In order for a defendant to be able to stand trial, they need to be competent. Competency has many definitions, but for the purposes of Florida criminal law it is specifically defined in the statute. There is also a body of case law that has developed around competency and when a competency hearing is needed. If you are charged with a crime, your skilled Florida criminal defense attorney will help to make sure the state adequately proves your competency to stand trial.
Defendants need to be competent to stand trial. Generally, competency requires that a defendant be able to understand the purpose and nature of the charges and legal proceedings against them. Defendants also need to be able to assist their counsel with their defense. Generally, the defendant needs to be aware that they are facing potential jail time or other consequences and that the state is trying to prove a case against them. A defendant must also be able to understand that their attorney is there to help them defend themselves against the charges. They must also have some understanding of the expectations for behavior in court, such as not yelling at the judge. Just having mental illness is not nearly enough to be found incompetent to stand trial; the defendant needs to have no meaningful understanding of what is happening.
Competency vs. Insanity
It is important to understand that not being competent to stand trial is very different from an insanity defense. If someone is not competent to stand trial they are usually sent to a state psychiatric facility until they are rehabilitated enough to stand trial. An insanity defense is very different. With an insanity defense, the defendant is claiming that they were culpable for the crime due to mental disease or defect. With an insanity defense, the court focuses on the mental state of the defendant at the time the crime was committed. Competency focuses on the mental state of the defendant at the time of trial.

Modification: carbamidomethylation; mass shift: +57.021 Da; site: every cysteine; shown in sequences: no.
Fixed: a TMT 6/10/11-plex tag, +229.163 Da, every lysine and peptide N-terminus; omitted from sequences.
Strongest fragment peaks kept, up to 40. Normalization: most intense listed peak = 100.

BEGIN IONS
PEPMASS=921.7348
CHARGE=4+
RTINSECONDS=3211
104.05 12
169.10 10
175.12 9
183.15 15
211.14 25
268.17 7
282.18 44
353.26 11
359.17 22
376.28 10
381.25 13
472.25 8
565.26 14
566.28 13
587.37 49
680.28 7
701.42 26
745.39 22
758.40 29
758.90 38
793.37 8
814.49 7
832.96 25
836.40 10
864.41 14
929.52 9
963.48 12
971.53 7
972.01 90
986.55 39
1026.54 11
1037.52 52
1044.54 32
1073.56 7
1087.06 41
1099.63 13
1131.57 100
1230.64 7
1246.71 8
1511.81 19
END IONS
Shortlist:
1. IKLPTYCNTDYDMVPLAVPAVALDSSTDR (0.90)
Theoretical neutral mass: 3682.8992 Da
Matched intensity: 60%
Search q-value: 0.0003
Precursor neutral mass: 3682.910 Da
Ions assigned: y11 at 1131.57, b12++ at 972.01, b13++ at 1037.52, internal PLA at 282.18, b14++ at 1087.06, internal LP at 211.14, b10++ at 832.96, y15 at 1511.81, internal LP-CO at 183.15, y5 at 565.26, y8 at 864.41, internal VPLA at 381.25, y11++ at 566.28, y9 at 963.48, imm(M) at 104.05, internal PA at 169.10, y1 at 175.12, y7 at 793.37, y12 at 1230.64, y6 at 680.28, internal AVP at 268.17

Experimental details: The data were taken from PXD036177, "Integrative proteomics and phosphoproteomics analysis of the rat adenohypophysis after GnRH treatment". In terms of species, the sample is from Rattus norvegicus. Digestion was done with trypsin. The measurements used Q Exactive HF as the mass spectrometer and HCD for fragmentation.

Requirements for Competency Hearings
This case, heard by the Florida Fifth District Court of Appeal, involves the defendant’s competency to stand trial. The defendant was convicted of kidnapping with a weapon and aggravated battery with a deadly weapon causing great bodily harm. On appeal he argued that state needed to make an independent determination about his competency. The appeals court here agreed with him.
Here, the defendant stipulated to competency. A stipulation is when the defendant agrees to a factual issue rather than making the state prove it. There are some times when it makes sense for a defendant to stipulate to something, based on the advice of their Florida criminal defense attorney. However, competency to stand trial is not permitted to be stipulated to and instead there must be a determination of competency. Thus, the defendant’s case was remanded for a retroactive determination of competency.
Contact an Experienced Tampa Criminal Defense Attorney Today!
Florida has many different laws in place to protect the rights of defendants. Though in order to take advantage of those protections you need a knowledgeable criminal defense attorney on your side. The experienced Tampa criminal defense attorneys at Hanlon Law Firm will help make sure your rights are protected. Call our offices at (727) 897-5413 or contact us online to speak with our attorneys about your case.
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